Cybercondria: Doing Too Much Research About Your Health Online Is Harming Your Health

To some extent, we all do. There are those who are in the throes of a fierce stomach ache going through all the possible culprits according to infographics found on social media, from the third coffee to the cold, or who find themselves in the tunnel of online searches after having noticed strange itchy spots at some point on the body.

Relying on the web to remove doubts and reassure oneself about one’s health certainly has its uses, but one does not always know how to correctly interpret the information, even when it comes from reliable and safe sources.

Scholars have coined a new term to indicate this nuance of hypochondria fueled by the overuse of “Dr. Google”: those who overdo the search tend to cyberchondria, often achieving the opposite effect to the one desired.

If it was better not to know

Why not call the family doctor directly? Sometimes the internet is simply more convenient, either because it offers the illusion of anonymity for the most bothersome symptoms (minus the myriad of faceless corporations to whom we confide our worst secrets), or because symptoms of discomfort seem so vague or harmless as that. doesn’t seem like bothering a doctor… only freaking out reading about rare genetic diseases, unpronounceable-name syndromes, and fulminant tumors.

And for those who tend to cyberchondria, panic is not at all a deterrent, quite the contrary. Along with the anxiety, the need to seek additional information also develops, a behavior which could, in the long term, undermine confidence in the doctor or specialist to whom one turns for yet another check-up. A recent study published in the Psychiatric Research Journallooking for predictors of this trend.

Who is most vulnerable

Those who suffer from cyberchondria are not satisfied with a second or fourth opinion. Research begins to become an obsession to the detriment of other activities or interests, taking up more and more time. And the need to be reassured leads in some cases to undergoing invasive, expensive and not always necessary examinations, perhaps ending up moving away from doctors and medical offices when attempts at reassurance or alternative explanations provided by one or several professionals are not considered satisfactory.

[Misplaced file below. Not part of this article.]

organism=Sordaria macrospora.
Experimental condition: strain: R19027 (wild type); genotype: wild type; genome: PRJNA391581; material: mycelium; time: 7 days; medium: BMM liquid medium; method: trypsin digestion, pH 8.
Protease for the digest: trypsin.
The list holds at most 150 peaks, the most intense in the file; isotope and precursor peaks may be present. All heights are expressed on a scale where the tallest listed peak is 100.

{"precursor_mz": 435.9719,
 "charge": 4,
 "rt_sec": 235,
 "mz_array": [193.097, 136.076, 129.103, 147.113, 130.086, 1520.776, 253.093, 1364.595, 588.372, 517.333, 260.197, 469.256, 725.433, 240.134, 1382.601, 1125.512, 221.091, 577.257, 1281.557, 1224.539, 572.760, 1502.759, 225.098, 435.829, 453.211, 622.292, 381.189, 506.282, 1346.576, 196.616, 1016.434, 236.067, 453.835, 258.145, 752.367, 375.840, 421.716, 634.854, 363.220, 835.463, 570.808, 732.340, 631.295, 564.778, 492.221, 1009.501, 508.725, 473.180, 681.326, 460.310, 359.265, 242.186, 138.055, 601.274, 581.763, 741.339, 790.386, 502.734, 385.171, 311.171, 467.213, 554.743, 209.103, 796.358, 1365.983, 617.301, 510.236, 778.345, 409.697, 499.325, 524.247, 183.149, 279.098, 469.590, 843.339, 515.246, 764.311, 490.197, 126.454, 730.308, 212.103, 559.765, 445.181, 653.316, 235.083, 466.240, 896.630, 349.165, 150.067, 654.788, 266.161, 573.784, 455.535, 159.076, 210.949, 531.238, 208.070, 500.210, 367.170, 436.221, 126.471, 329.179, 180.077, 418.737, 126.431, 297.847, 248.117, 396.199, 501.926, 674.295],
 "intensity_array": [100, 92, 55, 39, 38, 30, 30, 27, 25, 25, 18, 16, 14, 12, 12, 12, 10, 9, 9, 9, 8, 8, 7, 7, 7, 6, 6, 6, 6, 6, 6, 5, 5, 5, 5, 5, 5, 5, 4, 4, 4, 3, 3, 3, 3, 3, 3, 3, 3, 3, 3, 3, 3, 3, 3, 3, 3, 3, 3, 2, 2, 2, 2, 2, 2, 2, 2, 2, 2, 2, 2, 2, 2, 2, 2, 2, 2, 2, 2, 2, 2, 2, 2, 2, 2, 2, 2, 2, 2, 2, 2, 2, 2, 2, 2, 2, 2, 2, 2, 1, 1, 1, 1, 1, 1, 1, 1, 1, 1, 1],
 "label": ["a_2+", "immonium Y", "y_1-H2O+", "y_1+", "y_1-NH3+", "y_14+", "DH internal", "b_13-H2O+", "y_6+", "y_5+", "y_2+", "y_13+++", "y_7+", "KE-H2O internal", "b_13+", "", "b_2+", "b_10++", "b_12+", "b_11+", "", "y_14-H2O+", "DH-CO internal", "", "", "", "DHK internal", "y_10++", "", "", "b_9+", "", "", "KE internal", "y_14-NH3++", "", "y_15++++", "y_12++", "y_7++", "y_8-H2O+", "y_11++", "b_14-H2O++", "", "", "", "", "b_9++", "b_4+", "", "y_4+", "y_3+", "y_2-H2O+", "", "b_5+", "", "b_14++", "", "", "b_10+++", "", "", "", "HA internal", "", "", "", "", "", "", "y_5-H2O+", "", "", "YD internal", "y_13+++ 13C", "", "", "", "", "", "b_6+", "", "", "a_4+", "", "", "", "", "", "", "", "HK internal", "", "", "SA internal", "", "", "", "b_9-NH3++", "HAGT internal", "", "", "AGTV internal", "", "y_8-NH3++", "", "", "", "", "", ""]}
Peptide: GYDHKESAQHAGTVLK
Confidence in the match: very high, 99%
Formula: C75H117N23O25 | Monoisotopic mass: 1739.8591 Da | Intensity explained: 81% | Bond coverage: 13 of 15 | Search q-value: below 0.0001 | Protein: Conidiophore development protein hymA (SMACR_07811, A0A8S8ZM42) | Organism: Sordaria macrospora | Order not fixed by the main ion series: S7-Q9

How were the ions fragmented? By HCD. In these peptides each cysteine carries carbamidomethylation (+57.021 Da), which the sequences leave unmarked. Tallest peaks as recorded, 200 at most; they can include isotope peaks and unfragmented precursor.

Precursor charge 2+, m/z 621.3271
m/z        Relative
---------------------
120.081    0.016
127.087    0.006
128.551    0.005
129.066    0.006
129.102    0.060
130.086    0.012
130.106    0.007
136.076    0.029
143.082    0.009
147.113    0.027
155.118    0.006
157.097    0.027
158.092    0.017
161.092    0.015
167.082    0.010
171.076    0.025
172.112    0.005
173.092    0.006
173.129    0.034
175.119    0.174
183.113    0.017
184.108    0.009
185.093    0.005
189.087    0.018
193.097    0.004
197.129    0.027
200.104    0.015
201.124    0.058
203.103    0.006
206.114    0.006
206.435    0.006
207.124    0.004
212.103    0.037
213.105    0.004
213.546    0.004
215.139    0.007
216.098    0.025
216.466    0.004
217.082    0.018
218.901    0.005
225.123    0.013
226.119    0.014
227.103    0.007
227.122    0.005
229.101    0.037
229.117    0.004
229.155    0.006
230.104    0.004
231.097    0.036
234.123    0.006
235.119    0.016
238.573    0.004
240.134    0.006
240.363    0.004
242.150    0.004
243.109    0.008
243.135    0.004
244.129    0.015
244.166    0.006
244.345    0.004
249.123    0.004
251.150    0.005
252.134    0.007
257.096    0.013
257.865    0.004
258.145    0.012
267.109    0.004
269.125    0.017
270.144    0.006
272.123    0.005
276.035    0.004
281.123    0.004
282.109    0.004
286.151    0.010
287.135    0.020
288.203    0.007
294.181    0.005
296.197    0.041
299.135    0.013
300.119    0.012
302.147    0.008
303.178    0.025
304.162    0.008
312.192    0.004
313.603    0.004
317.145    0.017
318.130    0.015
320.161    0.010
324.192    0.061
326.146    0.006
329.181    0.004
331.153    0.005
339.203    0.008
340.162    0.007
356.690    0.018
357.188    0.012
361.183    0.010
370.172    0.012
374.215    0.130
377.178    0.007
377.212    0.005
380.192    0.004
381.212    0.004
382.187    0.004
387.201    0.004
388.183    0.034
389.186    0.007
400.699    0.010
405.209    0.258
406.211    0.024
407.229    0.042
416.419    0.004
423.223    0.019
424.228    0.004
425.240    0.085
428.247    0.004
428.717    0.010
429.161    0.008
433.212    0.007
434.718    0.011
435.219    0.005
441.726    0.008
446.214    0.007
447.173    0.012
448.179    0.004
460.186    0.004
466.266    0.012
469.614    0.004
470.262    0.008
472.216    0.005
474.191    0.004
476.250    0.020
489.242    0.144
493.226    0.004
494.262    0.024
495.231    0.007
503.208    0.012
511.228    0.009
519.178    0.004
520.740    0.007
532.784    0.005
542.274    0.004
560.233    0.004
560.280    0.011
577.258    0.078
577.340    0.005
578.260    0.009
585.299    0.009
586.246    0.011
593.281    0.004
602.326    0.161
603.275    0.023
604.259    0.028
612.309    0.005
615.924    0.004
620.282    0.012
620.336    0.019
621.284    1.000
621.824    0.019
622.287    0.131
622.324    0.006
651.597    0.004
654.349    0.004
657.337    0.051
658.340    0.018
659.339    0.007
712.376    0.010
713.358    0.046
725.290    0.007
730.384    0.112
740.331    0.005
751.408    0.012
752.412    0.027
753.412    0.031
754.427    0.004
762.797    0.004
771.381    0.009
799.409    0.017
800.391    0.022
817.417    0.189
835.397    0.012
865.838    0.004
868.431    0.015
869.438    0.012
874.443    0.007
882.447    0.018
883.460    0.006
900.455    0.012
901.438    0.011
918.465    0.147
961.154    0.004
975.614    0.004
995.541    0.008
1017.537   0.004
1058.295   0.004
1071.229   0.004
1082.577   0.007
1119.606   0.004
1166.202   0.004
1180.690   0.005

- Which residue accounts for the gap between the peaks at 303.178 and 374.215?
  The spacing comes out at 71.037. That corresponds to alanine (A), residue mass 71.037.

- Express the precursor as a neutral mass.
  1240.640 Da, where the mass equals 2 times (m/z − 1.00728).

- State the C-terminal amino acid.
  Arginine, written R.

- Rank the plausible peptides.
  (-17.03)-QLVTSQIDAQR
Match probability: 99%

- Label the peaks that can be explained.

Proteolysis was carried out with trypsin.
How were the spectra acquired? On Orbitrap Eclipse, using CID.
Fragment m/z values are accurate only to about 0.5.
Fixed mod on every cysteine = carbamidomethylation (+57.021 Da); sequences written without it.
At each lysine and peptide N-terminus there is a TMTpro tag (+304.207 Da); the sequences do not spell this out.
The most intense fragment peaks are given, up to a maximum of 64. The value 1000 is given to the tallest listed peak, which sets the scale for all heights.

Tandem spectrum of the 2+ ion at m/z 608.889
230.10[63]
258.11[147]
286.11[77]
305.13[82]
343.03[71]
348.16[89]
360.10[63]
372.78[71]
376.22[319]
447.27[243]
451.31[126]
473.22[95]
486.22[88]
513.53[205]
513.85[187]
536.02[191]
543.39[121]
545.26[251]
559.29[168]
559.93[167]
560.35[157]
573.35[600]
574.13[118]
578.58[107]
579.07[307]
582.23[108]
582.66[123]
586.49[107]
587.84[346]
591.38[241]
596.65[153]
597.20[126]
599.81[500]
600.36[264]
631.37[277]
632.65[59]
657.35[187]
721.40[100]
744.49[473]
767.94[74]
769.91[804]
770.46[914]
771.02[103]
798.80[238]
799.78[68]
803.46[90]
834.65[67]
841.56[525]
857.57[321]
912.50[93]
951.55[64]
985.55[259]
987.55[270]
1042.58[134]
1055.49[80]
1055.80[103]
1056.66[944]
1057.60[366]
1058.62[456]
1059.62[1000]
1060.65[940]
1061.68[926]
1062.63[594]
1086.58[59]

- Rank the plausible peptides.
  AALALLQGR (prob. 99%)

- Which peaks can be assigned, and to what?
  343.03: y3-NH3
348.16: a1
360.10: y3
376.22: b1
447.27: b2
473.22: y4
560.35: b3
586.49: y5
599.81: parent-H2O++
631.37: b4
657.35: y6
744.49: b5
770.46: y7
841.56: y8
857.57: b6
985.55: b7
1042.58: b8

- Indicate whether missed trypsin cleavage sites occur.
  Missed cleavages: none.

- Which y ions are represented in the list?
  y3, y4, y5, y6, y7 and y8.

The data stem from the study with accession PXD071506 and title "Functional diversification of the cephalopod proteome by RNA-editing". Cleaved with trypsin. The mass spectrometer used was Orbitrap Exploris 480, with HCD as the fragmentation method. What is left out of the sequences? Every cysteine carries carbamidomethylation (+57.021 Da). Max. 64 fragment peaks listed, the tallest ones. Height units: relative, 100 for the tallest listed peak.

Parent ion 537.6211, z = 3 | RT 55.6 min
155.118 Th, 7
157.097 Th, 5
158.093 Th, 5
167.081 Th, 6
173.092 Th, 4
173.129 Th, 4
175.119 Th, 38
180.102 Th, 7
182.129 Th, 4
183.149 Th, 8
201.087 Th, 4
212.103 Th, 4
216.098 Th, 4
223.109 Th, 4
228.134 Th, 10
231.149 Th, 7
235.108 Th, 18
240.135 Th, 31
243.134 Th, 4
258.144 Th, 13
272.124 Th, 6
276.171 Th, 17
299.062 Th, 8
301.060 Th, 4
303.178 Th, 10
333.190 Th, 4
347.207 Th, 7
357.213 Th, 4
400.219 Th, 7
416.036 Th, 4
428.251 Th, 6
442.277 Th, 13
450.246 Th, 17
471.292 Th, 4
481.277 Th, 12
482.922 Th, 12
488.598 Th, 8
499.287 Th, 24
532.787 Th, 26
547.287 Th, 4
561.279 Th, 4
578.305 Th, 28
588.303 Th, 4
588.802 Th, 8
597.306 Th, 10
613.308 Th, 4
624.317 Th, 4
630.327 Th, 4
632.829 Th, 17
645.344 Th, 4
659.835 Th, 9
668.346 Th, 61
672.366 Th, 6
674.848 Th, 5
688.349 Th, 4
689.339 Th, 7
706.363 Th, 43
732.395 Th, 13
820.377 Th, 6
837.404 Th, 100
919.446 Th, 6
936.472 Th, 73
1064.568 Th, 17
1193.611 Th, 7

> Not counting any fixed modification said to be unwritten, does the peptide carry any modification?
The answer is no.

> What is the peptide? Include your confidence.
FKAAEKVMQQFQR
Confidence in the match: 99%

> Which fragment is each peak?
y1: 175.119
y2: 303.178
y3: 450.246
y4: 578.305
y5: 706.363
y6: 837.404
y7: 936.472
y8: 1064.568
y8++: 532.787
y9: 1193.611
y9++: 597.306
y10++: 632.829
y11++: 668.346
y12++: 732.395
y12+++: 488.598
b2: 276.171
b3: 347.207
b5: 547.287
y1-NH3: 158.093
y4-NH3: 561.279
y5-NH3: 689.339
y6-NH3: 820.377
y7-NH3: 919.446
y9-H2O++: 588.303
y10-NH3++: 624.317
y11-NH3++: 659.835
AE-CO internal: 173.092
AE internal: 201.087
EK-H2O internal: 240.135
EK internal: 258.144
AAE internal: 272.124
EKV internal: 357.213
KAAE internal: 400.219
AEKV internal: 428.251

According to this latest study, it’s not just classic hypochondriacs who fall into this vicious circle of anxiety and obsessive seeking, nor those who suffer from generalized anxiety. Rather, several factors appear to contribute, including specific anxiety about one’s health, paralyzing uncertainty aversion, somatic symptom disorder, and obsessive-compulsive disorder. Less likely to happen to those who suffer from major depression, say the researchers, perhaps because they are more inclined to an attitude of resignation and passivity incompatible with a feverish and compulsive search.

How to cope

It’s hard to provide a one-size-fits-all solution, but according to the researchers, one promising solution is cognitive behavioral therapy. A form of psychotherapy that has already proven its effectiveness in helping people suffering from hypochondria come to terms with the uncertainty and unpredictability of life, accept the idea of ​​not being able to control everything and learn to manage the fear of not knowing how to deal with the consequences of an illness, often the most worrying aspect related to the possibility of falling ill.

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